Your heart and lungs work together to keep you strong, so when one is affected, the other is likely to be, too. If you’re experiencing a sudden increase in heart rate, that could reduce your oxygen consumption, and your lungs see it as a boost to fire, so they start working harder, says Dr. Merrill.
This is the reason why, in extreme anxiety, like a panic attack, you will not only have a fast heart rate, but also shortness of breath, and the advice with them is to try to implement deep breathing so that both of you can correct yourself. , he says.
Of course, if you have chest pains, symptoms don’t subside, or you feel worse after a few minutes, seek immediate medical attention.
4. Nausea or indigestion.
In addition to parts of the brain and certain hormones associated with anxiety, the central nervous system also plays a role in the stress response and Dr. Merrill notes that there are more nerve fibers in the intestine than anywhere else. in the body. So when you feel excited, you have those butterflies: it is your nervous system that responds to the stimulus.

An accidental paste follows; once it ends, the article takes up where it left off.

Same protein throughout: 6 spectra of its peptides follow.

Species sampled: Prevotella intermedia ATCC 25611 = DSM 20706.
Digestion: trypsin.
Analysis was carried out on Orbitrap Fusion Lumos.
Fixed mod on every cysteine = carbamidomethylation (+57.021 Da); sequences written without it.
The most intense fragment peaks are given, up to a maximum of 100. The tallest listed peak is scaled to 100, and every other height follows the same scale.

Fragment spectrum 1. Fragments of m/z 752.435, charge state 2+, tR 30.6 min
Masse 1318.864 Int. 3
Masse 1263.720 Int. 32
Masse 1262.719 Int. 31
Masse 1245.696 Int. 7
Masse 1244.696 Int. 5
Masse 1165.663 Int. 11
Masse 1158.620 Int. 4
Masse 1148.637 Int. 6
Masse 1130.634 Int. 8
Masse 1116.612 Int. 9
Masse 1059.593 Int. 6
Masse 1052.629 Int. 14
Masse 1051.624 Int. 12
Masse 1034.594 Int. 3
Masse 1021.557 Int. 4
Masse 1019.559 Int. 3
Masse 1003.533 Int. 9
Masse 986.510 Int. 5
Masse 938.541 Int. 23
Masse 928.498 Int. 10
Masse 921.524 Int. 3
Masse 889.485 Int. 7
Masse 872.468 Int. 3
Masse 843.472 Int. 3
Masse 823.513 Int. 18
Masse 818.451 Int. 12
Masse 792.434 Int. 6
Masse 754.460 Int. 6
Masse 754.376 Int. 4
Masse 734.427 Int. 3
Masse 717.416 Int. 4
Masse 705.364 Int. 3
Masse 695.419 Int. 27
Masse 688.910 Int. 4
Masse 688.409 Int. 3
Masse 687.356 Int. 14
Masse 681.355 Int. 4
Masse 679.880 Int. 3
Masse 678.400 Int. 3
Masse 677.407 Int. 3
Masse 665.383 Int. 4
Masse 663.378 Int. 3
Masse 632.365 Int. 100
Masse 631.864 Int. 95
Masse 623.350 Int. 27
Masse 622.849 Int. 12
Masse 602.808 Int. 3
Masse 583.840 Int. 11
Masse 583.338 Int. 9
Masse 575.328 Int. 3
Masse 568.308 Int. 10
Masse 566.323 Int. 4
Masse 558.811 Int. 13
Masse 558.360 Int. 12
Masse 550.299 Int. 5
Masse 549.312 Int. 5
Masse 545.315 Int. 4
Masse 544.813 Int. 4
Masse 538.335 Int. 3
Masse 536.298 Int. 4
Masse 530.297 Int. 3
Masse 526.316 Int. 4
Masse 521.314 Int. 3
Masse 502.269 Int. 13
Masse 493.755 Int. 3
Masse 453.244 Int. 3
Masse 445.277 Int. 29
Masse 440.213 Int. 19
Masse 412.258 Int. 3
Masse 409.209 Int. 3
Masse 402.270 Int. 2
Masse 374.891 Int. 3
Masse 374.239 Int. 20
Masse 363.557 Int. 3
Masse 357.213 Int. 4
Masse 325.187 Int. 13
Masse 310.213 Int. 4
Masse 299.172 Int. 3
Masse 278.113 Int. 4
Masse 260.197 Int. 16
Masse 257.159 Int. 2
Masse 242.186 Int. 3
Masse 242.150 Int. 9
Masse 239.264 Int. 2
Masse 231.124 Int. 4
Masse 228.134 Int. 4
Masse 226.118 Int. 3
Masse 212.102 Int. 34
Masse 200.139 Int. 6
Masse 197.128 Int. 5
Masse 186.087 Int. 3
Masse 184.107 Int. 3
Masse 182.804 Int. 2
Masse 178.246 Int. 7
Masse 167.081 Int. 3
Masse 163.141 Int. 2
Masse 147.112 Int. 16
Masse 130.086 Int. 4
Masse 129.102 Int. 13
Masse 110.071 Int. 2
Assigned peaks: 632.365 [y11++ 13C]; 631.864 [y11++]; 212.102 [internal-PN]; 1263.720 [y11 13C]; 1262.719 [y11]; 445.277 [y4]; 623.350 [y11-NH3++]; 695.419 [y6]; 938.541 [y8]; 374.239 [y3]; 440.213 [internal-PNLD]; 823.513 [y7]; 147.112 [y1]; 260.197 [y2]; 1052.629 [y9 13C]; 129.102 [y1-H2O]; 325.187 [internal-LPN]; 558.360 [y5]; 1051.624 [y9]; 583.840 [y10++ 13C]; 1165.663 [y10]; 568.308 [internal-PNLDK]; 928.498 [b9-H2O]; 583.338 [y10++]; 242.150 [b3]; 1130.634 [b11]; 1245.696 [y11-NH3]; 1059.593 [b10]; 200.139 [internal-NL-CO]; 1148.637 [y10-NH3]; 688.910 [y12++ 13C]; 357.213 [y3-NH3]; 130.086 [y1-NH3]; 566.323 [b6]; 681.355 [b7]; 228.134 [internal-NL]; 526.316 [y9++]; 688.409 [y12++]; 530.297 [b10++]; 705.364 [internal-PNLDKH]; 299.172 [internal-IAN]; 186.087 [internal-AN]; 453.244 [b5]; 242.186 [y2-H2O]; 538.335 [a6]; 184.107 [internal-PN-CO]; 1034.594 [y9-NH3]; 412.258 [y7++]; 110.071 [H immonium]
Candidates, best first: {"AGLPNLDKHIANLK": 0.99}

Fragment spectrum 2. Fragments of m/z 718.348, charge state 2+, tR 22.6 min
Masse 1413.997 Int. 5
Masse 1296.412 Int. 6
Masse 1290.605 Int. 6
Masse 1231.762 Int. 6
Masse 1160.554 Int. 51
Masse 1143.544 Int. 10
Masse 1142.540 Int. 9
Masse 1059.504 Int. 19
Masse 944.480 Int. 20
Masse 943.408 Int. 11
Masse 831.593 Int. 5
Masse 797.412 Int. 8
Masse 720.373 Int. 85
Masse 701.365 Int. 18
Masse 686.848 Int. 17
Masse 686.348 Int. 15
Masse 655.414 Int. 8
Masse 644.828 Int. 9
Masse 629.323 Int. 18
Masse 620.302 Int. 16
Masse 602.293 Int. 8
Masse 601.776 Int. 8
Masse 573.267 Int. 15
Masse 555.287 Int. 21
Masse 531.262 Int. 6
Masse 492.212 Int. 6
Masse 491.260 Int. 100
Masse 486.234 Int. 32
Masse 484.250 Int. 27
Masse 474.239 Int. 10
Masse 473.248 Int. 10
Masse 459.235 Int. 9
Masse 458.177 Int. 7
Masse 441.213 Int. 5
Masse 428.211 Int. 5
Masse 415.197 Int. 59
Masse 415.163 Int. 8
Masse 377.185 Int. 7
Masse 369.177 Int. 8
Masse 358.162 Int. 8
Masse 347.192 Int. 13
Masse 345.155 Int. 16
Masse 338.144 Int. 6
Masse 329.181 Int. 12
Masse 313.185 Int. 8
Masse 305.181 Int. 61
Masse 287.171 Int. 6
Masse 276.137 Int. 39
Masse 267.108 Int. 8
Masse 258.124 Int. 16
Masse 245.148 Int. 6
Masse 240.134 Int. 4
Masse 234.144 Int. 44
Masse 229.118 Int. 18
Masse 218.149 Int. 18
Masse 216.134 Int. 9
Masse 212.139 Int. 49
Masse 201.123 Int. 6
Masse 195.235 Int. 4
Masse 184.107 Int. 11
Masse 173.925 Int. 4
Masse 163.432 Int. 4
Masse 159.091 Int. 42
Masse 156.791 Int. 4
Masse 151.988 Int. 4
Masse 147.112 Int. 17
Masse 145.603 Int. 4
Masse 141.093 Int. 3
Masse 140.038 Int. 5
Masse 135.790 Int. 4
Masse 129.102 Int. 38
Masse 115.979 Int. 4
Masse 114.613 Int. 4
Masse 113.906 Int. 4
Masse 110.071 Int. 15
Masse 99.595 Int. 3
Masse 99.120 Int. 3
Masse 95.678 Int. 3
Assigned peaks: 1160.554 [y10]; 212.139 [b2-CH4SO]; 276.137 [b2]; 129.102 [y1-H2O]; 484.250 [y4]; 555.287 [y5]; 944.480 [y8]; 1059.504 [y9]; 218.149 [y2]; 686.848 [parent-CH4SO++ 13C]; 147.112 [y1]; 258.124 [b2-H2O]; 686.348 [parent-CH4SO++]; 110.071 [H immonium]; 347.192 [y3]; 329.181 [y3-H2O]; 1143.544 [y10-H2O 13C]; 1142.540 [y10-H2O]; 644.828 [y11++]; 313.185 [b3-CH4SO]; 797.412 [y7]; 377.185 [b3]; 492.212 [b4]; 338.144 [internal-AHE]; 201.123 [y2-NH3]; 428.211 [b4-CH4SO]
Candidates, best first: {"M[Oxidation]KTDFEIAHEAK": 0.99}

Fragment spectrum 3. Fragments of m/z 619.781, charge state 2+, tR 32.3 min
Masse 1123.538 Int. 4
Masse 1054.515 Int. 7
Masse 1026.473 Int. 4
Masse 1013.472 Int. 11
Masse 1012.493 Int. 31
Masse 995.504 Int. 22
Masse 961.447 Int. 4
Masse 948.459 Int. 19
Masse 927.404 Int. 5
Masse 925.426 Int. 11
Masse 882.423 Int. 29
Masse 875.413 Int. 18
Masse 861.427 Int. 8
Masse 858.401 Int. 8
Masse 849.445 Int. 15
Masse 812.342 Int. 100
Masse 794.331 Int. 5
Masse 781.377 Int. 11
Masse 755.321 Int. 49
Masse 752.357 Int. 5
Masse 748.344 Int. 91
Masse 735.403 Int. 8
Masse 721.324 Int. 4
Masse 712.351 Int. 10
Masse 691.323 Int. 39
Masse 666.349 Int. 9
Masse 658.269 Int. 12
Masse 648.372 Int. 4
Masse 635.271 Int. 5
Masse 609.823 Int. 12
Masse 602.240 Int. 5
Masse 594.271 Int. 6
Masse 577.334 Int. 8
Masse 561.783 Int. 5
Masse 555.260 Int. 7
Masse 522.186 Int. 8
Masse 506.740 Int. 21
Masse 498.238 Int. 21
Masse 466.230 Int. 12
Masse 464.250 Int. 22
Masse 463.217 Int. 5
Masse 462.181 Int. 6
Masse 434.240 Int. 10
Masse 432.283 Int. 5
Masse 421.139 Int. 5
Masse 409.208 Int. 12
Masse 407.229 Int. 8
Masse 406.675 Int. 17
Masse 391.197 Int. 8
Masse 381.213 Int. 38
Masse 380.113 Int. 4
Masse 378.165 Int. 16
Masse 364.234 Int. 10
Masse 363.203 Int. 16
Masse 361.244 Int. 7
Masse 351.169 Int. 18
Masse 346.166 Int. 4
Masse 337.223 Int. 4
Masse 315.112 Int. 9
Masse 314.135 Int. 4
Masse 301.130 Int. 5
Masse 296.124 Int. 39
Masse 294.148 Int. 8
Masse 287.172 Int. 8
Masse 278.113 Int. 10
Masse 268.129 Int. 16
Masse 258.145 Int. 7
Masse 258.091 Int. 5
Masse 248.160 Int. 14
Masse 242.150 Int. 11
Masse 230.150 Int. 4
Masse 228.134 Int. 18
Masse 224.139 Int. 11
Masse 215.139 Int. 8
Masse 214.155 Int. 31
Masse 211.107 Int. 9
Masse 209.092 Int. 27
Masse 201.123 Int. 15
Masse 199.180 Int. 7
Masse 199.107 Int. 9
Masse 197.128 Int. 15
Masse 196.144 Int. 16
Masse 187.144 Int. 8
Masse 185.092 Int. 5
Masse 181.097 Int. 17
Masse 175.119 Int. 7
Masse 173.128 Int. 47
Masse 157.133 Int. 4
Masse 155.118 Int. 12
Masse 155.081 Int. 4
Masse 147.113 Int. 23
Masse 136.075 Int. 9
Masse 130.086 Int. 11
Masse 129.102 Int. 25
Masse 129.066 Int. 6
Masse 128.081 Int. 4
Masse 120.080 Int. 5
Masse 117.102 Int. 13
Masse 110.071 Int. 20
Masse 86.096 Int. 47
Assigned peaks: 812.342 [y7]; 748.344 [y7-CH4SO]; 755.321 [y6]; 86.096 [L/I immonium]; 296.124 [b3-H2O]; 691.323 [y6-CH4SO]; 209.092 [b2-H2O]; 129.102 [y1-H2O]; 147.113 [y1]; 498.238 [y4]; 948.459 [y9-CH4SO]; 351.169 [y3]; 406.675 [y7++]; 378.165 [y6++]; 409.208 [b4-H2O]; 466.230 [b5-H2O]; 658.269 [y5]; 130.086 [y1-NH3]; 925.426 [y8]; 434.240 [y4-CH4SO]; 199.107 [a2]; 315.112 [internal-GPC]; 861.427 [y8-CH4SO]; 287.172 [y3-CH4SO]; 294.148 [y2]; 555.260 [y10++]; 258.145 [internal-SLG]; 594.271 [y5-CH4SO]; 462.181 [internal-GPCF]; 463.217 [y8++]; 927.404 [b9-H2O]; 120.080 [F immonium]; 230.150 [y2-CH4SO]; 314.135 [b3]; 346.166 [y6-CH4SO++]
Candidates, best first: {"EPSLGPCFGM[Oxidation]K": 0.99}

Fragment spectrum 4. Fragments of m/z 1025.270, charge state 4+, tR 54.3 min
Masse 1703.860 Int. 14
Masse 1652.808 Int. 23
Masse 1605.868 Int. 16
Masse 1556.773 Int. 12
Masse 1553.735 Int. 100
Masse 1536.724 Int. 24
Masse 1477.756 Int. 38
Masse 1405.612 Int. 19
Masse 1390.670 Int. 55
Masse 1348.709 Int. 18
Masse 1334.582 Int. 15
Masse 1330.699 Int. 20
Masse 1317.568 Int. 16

Another hormone, serotonin, is also involved here, he adds. Most of your serotonin, the “happy chemical” that sends signals between nerve cells, is also found in your intestine, and when emotional distress occurs, it can alter nerve signaling and the serotonin response. The result? Belly problems. Any type of emotional imbalance like anxiety is likely to create stomach problems, such as nausea, indigestion, and upset stomach, he says.
5. Constipation or diarrhea.
As the body prepares to respond to a threat, it transports resources such as blood flow to what it considers necessary for short-term mobilization. What isn’t needed when you’re in the middle of a fight or running away from danger? Digestion.
As your blood flows to your muscles, vision, and ear to react to threats, your motility can change, says Dr. Merrill. That often causes constipation, but it can also turn in the other direction toward diarrhea. In some cases, you can alternate between the two. Related effects may include bloating, excessive gas, abdominal pain, and cramps.